Vice Presidents Collage

Veepstakes 2016 Part 3: Elizabeth Warren & the Insider Dilemma

Joe Biden, in his inimitable way, has thrown Sen. Elizabeth Warren’s hat in the Veepstakes ring. Biden began by saying that if he’d been the nominee he would have picked her and urged Hillary to do so.

Would she have one in Hillaryland?

Let’s leave aside the politics of choosing Warren. She either shores up Hillary’s flank on the left or she pushes Hillary too far to the left to get votes from moderates who are offended by Trump. In having an historic two woman ticket, the campaign will really bring out the woman vote to counteract Trump’s appeal to men or it will lead the campaign to be stereotyped by gender and turn off voters. I honestly have no idea how this will play out. I assume people who have actually run in and won elections have far, far better judgment about this kind of thing than I possibly can.

I’m interested in the VP as a governing partner and on this front Warren would be an interesting choice for either Clinton or Biden. The vice president’s role is defined by the president’s needs. The rise of vice presidential influence has accompanied an increased tendency to select outsider vice presidents with little Washington experience. Some of these outsiders have explicitly chosen a VP with experience they did not possess. Carter chose Mondale in part because he wanted someone familiar with Congress. Bush 43 chose Cheney in part for his national security experience. In other cases the VP’s role develops
with the administration, as the VP fills deficits in the decision-making process. Reagan choose Bush because you have to have a vice president (it’s in the Constitution.) But, in office, the Reagan White House had a chaotic national security process and at several points Vice President Bush filled the gap.

Overall, as experienced politicians, vice president possess a unique blend of policy and political experience that can be a unique source of counsel to the president.

The problem for a potential VP is that Biden and Clinton are insiders. Both were Senators who had an inside seat at the White House. You may not like where they are going, but you can be pretty certain they know how to drive the car. Or, building on my metaphor as the president as a realtor, you may not like the houses they are showing you but you can be confident that they know how to close the deal.

Under insider presidents, VPs do a lot of fundraising, campaigning, and funerals. The most recent insider president was Bush 41 and Quayle had limited scope for influence. (In foreign affairs, with a savvy advisor, he did take the initiative in US-Japan relations and in Latin America – primarily because Bush himself and Secretary of State James Baker weren’t that interested.)

So VP Warren would not have much to add to the inner councils of a Clinton White House. Hillary knows what she wants to do and how to do it. If she seeks the unique blend of political and policy advice a VP can provide, she’d probably appeal to Bill Clinton first.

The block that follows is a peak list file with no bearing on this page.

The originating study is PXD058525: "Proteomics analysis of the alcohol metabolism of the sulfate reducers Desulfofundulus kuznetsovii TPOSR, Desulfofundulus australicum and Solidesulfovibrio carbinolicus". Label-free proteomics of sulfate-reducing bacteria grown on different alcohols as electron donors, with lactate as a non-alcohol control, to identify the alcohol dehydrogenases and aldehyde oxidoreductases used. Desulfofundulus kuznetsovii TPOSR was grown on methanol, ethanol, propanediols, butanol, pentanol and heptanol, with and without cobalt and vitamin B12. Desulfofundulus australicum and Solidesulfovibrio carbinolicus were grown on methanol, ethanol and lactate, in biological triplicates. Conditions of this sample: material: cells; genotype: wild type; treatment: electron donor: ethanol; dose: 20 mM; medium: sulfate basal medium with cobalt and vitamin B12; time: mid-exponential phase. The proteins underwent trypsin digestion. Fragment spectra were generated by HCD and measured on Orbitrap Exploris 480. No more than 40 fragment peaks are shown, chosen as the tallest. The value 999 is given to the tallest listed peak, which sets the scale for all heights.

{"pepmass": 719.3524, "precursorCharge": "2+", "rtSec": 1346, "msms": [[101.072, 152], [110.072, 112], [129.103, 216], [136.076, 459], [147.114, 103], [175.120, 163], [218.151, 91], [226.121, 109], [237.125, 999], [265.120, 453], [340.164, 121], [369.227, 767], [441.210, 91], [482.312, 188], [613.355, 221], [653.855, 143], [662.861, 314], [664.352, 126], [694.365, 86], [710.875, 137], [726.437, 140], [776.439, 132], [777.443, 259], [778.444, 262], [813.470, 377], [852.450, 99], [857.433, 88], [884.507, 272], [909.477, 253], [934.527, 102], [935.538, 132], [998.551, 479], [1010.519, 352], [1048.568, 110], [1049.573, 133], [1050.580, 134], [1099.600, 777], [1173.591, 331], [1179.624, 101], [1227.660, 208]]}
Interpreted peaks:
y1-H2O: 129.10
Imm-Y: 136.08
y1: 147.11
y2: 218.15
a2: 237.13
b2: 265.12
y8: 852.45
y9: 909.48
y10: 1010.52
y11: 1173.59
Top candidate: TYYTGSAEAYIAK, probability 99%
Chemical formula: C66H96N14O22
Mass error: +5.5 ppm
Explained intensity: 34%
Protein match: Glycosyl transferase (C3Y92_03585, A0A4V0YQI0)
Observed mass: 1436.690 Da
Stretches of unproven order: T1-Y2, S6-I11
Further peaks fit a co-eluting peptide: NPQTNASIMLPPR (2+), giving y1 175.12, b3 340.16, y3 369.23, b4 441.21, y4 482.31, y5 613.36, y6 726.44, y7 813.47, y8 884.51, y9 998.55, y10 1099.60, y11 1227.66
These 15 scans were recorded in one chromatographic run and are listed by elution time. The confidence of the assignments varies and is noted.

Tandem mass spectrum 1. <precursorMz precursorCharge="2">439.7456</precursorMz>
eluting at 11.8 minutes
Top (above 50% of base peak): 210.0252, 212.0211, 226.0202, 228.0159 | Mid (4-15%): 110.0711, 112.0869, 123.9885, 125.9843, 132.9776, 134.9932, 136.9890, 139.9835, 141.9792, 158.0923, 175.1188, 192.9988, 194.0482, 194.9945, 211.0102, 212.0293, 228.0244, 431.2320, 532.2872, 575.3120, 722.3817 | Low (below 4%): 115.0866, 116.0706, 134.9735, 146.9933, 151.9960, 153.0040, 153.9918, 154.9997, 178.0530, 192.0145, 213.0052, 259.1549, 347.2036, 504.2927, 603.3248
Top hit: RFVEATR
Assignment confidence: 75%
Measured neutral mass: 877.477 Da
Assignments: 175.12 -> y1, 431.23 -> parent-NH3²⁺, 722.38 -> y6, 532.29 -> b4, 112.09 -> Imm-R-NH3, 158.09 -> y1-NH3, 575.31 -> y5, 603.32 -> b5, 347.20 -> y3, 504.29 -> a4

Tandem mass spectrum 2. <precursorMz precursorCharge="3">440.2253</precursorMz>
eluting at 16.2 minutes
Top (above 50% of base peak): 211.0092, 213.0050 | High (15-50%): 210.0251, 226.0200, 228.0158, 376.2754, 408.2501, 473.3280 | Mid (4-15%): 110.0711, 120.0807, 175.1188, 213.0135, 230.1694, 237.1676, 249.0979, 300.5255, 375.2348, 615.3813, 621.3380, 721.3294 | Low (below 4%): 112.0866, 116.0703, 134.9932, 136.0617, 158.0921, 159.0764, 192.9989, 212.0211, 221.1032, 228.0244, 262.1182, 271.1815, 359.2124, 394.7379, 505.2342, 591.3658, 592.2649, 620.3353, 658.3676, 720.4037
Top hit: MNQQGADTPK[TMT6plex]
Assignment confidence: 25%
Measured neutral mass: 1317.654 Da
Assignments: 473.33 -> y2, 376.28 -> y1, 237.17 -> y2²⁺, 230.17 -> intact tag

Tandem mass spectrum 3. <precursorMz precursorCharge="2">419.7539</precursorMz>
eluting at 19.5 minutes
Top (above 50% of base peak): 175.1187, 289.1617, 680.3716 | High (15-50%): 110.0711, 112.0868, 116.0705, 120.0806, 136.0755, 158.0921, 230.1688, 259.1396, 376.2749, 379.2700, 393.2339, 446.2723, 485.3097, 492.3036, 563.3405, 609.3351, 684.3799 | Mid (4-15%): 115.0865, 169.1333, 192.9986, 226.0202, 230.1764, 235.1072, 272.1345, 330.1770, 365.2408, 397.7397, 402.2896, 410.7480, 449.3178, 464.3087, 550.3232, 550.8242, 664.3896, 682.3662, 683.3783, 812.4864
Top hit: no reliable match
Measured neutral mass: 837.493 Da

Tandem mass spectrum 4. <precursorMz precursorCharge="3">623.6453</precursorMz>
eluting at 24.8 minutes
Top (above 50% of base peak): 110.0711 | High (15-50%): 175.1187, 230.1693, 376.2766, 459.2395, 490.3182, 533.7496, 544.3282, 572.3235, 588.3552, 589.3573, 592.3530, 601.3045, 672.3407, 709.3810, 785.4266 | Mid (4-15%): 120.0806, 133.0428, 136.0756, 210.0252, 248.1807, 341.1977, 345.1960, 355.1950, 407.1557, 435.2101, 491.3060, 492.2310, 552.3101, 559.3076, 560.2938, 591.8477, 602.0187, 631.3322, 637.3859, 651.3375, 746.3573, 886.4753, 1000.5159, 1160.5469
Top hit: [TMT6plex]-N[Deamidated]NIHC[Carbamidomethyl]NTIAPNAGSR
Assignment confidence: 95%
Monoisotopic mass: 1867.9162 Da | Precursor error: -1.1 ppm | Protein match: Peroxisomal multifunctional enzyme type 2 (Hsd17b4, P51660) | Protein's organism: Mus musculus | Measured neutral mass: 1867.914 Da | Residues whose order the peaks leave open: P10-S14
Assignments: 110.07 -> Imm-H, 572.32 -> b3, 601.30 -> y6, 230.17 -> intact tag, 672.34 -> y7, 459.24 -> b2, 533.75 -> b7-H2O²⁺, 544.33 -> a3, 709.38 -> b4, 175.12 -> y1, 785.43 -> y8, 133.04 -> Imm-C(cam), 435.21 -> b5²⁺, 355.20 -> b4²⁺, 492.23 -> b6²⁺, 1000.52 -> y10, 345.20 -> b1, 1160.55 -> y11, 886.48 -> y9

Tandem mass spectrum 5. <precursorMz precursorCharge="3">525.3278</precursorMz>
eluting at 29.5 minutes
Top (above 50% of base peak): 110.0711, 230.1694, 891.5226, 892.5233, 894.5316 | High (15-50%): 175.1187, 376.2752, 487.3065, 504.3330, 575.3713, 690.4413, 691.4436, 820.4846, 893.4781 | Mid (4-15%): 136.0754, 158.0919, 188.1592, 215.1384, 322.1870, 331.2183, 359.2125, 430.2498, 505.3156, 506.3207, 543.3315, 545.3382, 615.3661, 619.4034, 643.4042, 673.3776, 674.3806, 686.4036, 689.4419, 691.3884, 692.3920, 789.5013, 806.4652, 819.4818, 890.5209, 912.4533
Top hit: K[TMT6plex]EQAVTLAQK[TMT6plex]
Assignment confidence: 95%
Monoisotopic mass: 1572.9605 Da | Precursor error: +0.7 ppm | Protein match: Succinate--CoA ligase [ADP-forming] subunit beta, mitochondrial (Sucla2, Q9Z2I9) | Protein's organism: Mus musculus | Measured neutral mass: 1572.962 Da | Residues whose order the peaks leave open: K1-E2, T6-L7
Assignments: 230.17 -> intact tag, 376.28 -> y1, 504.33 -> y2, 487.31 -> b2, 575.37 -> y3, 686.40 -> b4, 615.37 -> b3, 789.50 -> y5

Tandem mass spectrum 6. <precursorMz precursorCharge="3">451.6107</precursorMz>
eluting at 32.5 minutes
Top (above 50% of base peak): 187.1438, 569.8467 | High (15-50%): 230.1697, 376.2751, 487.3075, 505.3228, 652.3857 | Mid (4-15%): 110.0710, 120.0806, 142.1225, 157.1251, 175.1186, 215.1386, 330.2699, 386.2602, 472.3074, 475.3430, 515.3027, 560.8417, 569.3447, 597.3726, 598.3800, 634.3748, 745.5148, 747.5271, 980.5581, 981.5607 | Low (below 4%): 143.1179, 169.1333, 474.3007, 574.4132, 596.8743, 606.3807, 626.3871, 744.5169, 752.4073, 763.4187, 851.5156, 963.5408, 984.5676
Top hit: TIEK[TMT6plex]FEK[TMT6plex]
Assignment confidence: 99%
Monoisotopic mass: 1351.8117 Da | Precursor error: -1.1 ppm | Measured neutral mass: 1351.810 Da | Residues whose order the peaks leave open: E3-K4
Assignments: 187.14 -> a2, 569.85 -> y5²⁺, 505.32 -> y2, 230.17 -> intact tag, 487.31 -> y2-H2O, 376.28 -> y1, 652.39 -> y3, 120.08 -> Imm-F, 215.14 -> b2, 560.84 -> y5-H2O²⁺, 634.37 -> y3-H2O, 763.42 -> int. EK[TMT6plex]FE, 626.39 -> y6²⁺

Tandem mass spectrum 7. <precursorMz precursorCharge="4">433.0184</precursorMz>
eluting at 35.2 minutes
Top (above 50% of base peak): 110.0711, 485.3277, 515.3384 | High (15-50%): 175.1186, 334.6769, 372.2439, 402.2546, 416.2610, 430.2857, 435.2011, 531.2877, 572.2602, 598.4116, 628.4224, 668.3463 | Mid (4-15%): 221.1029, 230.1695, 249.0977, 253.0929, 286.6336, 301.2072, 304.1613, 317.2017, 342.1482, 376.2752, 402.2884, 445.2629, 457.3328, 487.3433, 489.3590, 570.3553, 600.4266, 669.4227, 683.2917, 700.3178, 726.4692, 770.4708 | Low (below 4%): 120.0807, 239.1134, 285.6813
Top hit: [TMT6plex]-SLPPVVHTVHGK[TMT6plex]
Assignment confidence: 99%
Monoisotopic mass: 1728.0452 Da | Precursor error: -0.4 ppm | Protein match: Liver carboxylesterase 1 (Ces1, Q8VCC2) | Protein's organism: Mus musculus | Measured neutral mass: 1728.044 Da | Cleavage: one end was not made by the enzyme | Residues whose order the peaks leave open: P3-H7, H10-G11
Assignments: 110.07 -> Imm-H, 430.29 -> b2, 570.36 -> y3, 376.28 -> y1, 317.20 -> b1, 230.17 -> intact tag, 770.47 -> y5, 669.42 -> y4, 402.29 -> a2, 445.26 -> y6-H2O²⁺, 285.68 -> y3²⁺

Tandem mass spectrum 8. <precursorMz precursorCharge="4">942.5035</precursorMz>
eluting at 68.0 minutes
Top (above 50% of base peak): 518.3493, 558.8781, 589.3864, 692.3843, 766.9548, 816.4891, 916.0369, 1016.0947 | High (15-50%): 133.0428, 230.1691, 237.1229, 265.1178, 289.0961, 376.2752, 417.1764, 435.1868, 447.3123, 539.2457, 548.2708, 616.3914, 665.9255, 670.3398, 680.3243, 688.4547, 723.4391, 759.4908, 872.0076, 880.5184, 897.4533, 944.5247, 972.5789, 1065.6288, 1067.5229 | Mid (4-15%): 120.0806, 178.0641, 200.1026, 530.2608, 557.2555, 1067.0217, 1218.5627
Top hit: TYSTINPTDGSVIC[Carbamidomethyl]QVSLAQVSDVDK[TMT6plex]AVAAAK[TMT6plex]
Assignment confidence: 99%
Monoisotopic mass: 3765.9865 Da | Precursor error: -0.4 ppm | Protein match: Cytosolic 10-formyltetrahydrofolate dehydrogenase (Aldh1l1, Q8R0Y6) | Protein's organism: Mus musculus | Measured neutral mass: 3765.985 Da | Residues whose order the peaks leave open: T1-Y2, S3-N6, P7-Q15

But Warren is a renowned expert on a particular very important issue – banking reform – and would be utterly credible and well-placed to oversee work in this realm. This could establish an interesting precedent for future insider candidates. Clinton or Biden wouldn’t particularly need a senior advisor to help them work Washington, but a VP who could oversee a particularly critical policy area could be useful.

Flies in the Ointment
There are two problems with a Clinton-Warren ticket as governing partners. The first is that Warren has very strong feelings on her critical issues. What if Warren’s reform efforts are beyond what Clinton believes are politically feasible. The ongoing challenge of giving the VP a major long-term policy portfolio is the danger that VP will have to be removed, which would be politically embarrassing. This is not simply a problem for Clinton-Warren but really for any administration.

The other problem is Warren’s credentials. She is clearly smart and accomplished – that is not in question. However, she has only been in the Senate for four years (the same amount of time Barack Obama was a Senator before becoming President.) Is that sufficient experience? She has not worked on national security issues in the Senate. Clinton does not particularly need a VP with national security experience – she already has it. But for her VP pick to appear “presidential” there ought to be some on the running mate’s resume.

Still, this is an interesting possibility. Generally the VP is a generalist, helping out the president wherever he (and probably soon she) can. But an insider president won’t need as much help, so choosing a specialist could be an asset to an administration.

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